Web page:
How we eat; insights into observing the mundane.

Over the last few years, I have found myself becoming more and more interested in the rituals and structures around eating; whether it’s for a specific holiday, daily family life, or finding the little nuances of various cultures – the ones that are easily missed. Anthropologists are nothing if not the ultimate people watchers after all…

Last year, it was these observations that became the foundation of my contribution to the cookbook and cultural guide Hong Kong Diner, and it has further encouraged my journey down the path of observation, namely how people gathered around the table or gathered to prepare a meal.Recently I had the opportunity and pleasure to return to Hong Kong for work. I happened to witness something seemingly insignificant at first, something that has stuck with me since the trip.

Whilst in the city, we went out one morning for dim sum; a very traditional Sunday ritual among Chinese families. At the restaurant, heaving with multi-generational crowds, all sharing a meal together (if not also ignoring each other like all families do by propping up their newspapers and pulling out their smartphones) I spotted a table of eight, white-haired elders, along with one very small little boy, no older than two; his jet black hair sticking out in contrast. The boy sat on the lap of one of the ladies, who I presumed to be his grandmother. ‘Grandma’ and the others at the table would each take turns feeding the boy a spoonful of rice, or a bit of dumpling from their chopsticks, going round and round the table, absentmindedly yet seamlessly doing so as they all chatted and ate. Bite for the baby, several bites for themselves, etc. Within this group I couldn’t spot anyone who stuck out as splitting the difference in ages and could be assumed to be a parent, just grandparents (or grandparent-like people) and grandchild. By watching them all eat and enjoy each others company I thought about how this seemingly insignificant example really highlighted the role that many grandparents play in Chinese culture.

As my Chinese step-mother-in-law has often pointed out to me, grandparents often have a very direct, hands-on role in rearing and raising grandchildren, especially if the parents need to return to their full time work to support the family. What I observed as something special or unusual this particular Sunday morning, might have in fact been just another ordinary day for that family. What an interesting and beautifully mundane occasion to have witnessed. What I wouldn’t give to be able to take such a view on my own daily activities and rituals, especially when it comes to those surrounding food.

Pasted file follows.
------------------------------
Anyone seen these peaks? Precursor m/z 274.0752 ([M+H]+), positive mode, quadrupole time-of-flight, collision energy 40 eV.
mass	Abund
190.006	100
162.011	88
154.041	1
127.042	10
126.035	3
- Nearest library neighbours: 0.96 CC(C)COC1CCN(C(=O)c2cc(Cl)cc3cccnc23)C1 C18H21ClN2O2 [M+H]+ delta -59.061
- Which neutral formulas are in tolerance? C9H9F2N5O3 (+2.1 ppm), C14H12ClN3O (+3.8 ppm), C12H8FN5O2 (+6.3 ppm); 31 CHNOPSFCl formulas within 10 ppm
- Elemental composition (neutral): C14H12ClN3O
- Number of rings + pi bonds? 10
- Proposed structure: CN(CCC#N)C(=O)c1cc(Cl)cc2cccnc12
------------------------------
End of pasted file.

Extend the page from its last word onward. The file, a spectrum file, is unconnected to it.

Growing up in a Jewish household, my grandmother talked about food at every possible opportunity. What we ate, how we ate it, how she prepared it, how her mother used to prepare it, and who we ate with were all core topics of any family gathering. Since then I have concluded that how we eat, no matter the circumstance, gives insight into just about everything. From how we treat our elders to how autonomous we believe children to be. Gender roles and perceptions are immediately flagged up by observing who is responsible for hosting, serving or clearing a family meal. We can gain insight into the socio-economic status of a family or community by what foods are served- there are signs that point to it all. From our religion to our exposure to other ‘outside’ cultures to our feelings about our own bodies…how we sit down to eat together (or why we don’t) gives us insight into EVERYTHING. So next time you sit down to a meal, put away the smart phone or newspaper. You might be surprised by what you can actually see when you really look.


About The Author


Eat. Drink. Wander. Think. Write.

What do you think?

This site uses Akismet to reduce spam. Learn how your comment data is processed.

%d bloggers like this: